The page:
It’s not always obvious when budgets are balanced on the backs of the poor. Take, for example, the Washington Metropolitan Area Transit Authority’s decision to eliminate paper transfers.
Following the lead of Boston and Chicago, WMATA has announced that, as of January 4, it will no longer provide paper transfers. Riders will have to use a SmarTrip card to transfer from one bus to another for free or from a train to a bus at a discount.
WMATA says that eliminating paper transfers will save the system money, reduce assaults on bus drivers and minimize fraud and abuse, i.e., selling or giving transfers to other riders. Blogger Michael Perkins notes that the change will also raise revenues because some people won’t get SmarTrip cards and, therefore, pay more.
Local social service agencies have raised concerns about the impacts on their clients. An op-ed in the Washington Post explains the problem: Nonprofit social service agencies give their clients tokens so they can get to other services and to job interviews. The agencies can’t afford to provide SmarTrip cards, mainly because they’re likely to be stolen or lost.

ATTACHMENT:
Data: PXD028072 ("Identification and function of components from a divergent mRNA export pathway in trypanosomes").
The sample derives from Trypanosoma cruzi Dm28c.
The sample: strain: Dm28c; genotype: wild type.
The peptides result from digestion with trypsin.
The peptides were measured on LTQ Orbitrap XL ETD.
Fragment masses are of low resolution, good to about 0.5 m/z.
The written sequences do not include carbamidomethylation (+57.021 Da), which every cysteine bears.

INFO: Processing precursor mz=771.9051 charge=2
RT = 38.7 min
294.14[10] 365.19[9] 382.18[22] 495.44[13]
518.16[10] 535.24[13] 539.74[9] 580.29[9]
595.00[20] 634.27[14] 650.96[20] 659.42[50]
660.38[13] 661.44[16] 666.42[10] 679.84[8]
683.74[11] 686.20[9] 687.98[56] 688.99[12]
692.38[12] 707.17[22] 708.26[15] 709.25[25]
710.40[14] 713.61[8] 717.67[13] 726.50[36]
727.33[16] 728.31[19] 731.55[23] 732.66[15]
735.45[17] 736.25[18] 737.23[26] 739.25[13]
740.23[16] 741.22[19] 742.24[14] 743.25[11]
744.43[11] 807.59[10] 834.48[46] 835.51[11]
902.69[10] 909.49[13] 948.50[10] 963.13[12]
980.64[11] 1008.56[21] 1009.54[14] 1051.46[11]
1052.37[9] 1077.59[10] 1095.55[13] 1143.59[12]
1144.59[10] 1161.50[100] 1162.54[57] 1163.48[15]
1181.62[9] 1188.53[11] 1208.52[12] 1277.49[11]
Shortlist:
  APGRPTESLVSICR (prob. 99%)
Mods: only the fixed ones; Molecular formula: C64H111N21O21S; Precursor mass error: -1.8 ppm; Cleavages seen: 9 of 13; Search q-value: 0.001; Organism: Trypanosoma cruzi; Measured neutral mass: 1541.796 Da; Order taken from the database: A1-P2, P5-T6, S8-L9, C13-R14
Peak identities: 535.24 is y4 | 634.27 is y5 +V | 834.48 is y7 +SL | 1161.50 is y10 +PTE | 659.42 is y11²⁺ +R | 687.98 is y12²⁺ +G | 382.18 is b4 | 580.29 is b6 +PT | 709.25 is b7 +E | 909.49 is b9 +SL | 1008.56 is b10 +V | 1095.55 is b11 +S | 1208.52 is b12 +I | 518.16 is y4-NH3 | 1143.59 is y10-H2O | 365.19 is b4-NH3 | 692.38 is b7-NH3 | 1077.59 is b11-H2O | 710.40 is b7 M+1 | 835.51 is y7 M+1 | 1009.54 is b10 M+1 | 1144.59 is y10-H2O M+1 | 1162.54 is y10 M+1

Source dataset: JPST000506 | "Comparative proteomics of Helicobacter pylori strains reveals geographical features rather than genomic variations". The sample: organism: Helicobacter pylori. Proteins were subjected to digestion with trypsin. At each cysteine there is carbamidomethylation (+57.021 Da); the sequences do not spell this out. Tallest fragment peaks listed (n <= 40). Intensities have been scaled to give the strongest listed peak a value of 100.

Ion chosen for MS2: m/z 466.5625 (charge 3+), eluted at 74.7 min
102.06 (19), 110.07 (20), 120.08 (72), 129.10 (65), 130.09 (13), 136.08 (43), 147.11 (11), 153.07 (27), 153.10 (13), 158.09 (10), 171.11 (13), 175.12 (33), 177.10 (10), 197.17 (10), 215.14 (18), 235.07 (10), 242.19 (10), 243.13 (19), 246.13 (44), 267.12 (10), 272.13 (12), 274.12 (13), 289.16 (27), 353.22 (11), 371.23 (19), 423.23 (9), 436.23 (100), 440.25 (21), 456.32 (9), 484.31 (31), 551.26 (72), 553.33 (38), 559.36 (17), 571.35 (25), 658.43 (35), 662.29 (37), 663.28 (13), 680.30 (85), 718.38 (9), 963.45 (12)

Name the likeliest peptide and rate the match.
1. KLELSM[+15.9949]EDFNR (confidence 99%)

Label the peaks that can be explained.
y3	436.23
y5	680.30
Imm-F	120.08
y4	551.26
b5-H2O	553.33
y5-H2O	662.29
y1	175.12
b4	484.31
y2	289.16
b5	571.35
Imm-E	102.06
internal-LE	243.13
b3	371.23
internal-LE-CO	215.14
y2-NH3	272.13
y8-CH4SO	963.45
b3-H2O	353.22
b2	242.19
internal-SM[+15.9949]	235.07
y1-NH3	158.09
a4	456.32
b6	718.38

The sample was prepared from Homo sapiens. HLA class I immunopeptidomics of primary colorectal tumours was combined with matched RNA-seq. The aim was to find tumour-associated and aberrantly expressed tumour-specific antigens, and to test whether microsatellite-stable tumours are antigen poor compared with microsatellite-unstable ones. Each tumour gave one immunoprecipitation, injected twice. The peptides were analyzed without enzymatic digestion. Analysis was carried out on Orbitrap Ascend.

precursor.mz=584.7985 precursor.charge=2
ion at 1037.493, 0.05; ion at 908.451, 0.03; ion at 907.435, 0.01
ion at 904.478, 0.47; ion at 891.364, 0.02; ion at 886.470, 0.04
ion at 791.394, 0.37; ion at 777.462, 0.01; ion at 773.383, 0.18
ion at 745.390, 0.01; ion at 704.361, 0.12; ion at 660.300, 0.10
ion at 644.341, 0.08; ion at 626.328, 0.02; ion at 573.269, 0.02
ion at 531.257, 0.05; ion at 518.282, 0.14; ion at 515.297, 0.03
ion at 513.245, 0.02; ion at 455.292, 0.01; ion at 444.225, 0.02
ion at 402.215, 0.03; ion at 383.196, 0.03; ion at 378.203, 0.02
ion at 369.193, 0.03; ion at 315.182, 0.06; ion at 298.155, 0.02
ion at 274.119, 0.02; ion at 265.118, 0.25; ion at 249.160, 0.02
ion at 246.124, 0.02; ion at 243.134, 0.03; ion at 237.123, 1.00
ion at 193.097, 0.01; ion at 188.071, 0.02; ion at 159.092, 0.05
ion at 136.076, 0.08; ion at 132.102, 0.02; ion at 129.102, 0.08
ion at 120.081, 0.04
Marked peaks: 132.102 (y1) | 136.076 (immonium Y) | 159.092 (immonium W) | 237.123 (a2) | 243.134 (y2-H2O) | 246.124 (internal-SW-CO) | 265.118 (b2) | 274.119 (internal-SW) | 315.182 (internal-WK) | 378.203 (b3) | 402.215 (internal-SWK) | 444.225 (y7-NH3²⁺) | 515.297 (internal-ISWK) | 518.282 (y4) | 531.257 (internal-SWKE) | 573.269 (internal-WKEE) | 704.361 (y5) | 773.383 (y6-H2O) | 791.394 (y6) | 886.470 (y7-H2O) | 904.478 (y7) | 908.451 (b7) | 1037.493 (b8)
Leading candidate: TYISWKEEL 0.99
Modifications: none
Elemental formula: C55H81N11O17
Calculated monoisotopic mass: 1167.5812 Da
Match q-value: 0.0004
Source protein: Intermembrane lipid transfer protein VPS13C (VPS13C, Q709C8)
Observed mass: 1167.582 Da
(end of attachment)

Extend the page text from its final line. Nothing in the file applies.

So the agencies will have to provide two tokens, at double the cost, to cover a trip that requires a transfer–as many do. With their limited budgets, some may not be able to continue providing transporation assistance. As the op-ed authors say, this could ultimately increase city costs.
A recent letter to WMATA from the Coalition of Housing and Homeless Organizations (COHHO) seconds these concerns. It also identifies additional problems–notably, challenges for people with disabilities.
As Bread for the City blogger Greg Bloom points out, eliminating paper transfers will have an impact on all the area’s poorest people. A SmarTrip card costs a minimum of $10, half of which is for the card itself. This means that residents will have to pony up $10 to avoid paying double or more for a bus trip and that they’ll be out $5 every time they have to replace a card.
WMATA is grappling with a serious budget shortfall. So it needs to control costs and increase revenues. But this doesn’t mean it should ignore its obligations to serve the public interest. It has thus far just dug in its heels.
But it might rethink the policy if enough D.C. area residents speak out. You can e-mail members of the Board of Directors through the WMATA website or comment during one of the Board’s monthly meetings.